“I really like the Triumph!” I told Abhay from under my helmet on an unusually cool summer’s early morning as we pulled alongside each other at a traffic light. “It’s difficult choosing between the two but I somehow prefer the Scrambler, especially with the Zard exhaust.” He was barely audible over the crackling and burbling from the tail pipe. I couldn’t keep myself from thinking that the Zard was just too loud; thankfully the stock pipe on the Scrambler is much quieter, much to the dismay of Mr Verma. His argument has always been no point in having a high capacity motorcycle if you can’t wake the neighbours. So there we were, only half an hour into our ride and like responsible motoring journalists, had already picked a side.
I did agree with him on the fact that it was difficult choosing between the two. Despite the two modern-day blasts from the past being two entirely different motorcycles, they share a common ground which is the main ingredient of their appeal – their heritage. Where the Bonneville was christened so, thanks to its speed feats at the Bonneville Salt Flats and further popularised by Steve McQueen, the Scrambler was more of a lifestyle icon of the Sixties and Seventies. Also, the Scrambler was an affordable motorcycle from one of the premier motorcycle makers in the world whereas it was the Bonneville that cemented Triumph’s position as a major motorcycle maker. Hence, both bikes appeal to different crowds.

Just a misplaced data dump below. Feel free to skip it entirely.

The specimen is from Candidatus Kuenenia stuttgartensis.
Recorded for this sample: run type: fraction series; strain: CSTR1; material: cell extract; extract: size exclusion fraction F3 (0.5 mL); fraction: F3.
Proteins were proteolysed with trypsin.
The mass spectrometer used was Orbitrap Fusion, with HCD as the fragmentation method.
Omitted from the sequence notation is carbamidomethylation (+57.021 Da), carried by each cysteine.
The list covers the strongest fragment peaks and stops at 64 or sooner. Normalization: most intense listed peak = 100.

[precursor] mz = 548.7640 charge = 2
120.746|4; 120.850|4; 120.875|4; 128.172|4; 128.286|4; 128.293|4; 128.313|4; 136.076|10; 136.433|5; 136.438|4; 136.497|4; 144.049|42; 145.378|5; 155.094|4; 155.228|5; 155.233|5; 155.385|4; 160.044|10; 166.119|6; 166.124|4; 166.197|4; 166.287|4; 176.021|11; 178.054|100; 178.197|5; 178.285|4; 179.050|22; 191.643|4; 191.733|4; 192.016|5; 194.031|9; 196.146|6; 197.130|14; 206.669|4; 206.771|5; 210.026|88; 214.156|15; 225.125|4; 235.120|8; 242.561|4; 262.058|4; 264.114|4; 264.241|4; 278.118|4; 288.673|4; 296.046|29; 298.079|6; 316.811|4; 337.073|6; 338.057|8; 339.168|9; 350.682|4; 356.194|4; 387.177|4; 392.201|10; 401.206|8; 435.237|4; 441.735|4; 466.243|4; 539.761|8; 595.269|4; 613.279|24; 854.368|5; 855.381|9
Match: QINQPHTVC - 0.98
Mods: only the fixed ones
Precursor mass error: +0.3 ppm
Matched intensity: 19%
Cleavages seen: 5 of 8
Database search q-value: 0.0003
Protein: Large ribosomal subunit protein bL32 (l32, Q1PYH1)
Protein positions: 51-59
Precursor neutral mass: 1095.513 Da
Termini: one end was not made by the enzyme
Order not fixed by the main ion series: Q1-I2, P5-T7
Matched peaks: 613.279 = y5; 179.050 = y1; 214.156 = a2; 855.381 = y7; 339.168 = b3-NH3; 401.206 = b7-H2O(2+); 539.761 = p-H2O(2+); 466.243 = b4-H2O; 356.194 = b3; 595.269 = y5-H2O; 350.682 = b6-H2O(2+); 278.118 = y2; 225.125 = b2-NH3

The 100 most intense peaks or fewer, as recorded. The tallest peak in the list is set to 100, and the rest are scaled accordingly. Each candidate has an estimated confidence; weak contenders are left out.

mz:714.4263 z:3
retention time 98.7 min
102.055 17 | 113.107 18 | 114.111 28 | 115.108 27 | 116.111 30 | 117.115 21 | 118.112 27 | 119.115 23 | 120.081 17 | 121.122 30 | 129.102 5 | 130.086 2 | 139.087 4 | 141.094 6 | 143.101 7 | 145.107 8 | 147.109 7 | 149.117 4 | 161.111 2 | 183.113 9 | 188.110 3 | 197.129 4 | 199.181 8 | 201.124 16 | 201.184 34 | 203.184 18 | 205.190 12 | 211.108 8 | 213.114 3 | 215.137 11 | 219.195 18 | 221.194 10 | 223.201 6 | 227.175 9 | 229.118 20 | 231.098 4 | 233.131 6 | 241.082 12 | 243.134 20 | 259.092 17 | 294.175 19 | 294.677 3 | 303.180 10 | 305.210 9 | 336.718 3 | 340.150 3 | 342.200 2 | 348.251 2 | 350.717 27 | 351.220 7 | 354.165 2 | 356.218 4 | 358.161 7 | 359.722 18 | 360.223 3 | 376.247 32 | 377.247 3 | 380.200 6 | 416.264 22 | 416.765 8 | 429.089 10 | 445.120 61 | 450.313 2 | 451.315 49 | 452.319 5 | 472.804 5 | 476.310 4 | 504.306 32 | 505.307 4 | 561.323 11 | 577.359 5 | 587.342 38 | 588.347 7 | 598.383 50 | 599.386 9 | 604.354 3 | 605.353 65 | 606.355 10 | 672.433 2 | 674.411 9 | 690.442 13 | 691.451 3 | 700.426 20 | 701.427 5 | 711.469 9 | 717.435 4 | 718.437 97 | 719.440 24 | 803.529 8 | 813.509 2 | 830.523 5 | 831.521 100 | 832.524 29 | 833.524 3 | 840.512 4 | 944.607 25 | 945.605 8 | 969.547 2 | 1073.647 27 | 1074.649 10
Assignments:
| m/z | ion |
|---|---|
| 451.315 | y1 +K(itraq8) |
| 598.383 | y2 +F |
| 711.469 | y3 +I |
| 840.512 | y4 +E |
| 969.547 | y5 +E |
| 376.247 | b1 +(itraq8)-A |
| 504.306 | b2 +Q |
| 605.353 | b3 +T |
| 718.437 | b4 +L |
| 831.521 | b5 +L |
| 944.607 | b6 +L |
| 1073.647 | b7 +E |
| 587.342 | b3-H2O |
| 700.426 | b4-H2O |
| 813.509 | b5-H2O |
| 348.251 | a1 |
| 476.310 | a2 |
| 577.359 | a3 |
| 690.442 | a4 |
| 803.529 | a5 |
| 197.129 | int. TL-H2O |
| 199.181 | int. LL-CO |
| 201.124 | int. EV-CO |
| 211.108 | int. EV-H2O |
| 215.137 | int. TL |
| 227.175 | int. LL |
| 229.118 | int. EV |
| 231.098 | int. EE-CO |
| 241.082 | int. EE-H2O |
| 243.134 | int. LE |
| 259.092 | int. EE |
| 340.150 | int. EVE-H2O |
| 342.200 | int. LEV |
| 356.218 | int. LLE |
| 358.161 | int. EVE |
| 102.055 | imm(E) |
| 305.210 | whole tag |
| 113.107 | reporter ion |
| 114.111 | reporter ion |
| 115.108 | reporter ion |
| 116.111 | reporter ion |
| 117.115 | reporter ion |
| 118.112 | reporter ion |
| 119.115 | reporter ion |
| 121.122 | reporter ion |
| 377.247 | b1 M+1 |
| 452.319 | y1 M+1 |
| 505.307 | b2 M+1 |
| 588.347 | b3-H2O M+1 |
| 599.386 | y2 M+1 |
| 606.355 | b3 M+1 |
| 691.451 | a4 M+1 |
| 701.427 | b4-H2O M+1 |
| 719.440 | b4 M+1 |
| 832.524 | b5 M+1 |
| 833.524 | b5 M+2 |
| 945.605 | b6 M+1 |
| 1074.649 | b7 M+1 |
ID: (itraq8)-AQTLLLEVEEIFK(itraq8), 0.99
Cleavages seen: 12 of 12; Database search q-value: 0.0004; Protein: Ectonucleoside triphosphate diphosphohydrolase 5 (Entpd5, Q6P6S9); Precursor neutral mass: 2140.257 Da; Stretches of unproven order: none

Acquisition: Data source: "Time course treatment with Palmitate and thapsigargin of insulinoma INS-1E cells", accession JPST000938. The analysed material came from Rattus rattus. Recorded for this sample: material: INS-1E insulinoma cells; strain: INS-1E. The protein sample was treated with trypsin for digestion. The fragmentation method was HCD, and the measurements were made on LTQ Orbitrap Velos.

There’s no doubt that looks are subjective and our disagreement on the aesthetics was testimony to that. I preferred the simplicity of the Street Twin’s design and Abhay couldn’t stop gushing over the funky yet minimalistic aesthetic approach of the Ducati.
“How can you not like the Scambler, dude?” asked Abhay. “It looks so cool. It’s well-designed and well-packaged. The yellow tank with its black tank insert looks pretty Seventies and the DRLs up front tell you that this is no ordinary bike; rather something special unlike the standard round headlamp on the Street. And have you seen the rear? It’s beautiful especially that LED tail lamp and the seat-integrated grab handles. Plus, it’s Italian!” He finished trying his best not sound too convincing.